Thereafter, on January 29, 1973, respondent, as a taxpayer, initiated the present lawsuit seeking to enjoin the City and its officers from conducting an unlawful referendum election (first cause of action), and to restrain the named private individuals from circulating the referendum petition and making any further misrepresentations concerning the effects of the December Resolution (second cause of action). The procedural steps following the complaint may be outlined as follows:

On the day of the filing of the complaint the trial court issued a temporary restraining order enjoining the City, its employees and the private individual defendants from the activities complained of. This was followed by a preliminary injunction issued on March 20, 1973. On April 10, 1973, the trial court heard and overruled the demurrer of the individual defendants. On April 20, 1973, the City filed a verified answer admitting the allegations of the first cause of action. On April 24, 1973, respondent filed a request for dismissal of the second cause of action and an application for judgment on the pleadings on the uncontested first cause of action. In acting upon the request, the trial court dismissed the second cause of action and granted a permanent injunction against the City and its employees only. The permanent injunction was issued on April 24, 1973, and entered on April 25, 1973. On this latter date the Committee, which was not a party to the action, filed a motion to intervene. This motion along with a motion to vacate judgment were denied by the trial court on May 10, 1973. The present appeal followed.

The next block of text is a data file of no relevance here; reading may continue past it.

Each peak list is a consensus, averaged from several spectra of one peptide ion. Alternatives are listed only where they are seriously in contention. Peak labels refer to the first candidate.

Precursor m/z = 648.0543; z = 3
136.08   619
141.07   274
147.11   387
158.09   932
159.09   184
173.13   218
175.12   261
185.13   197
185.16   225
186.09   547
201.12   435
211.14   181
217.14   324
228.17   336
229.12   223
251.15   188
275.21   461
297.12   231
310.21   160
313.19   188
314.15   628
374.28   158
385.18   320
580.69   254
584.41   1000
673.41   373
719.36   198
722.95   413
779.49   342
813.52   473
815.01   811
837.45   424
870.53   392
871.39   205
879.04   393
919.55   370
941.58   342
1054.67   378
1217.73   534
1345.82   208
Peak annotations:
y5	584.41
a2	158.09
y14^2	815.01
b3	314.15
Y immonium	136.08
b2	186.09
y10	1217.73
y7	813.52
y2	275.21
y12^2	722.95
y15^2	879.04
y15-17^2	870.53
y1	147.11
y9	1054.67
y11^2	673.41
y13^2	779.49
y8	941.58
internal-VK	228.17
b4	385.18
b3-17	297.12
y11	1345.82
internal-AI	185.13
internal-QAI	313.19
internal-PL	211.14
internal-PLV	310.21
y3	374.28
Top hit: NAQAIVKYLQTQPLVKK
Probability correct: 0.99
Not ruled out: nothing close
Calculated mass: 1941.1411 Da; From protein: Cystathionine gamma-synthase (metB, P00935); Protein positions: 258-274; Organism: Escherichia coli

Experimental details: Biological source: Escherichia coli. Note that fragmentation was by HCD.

Although appellants, joined by Amicus curiae, attack the judgments and orders at issue on procedural grounds as well, their primary contention on appeal is that by enjoining the City from processing their referendum petition the trial court violated the fundamental rights secured by article 4, section 1, of the California Constitution, and thereby committed reversible error. We disagree.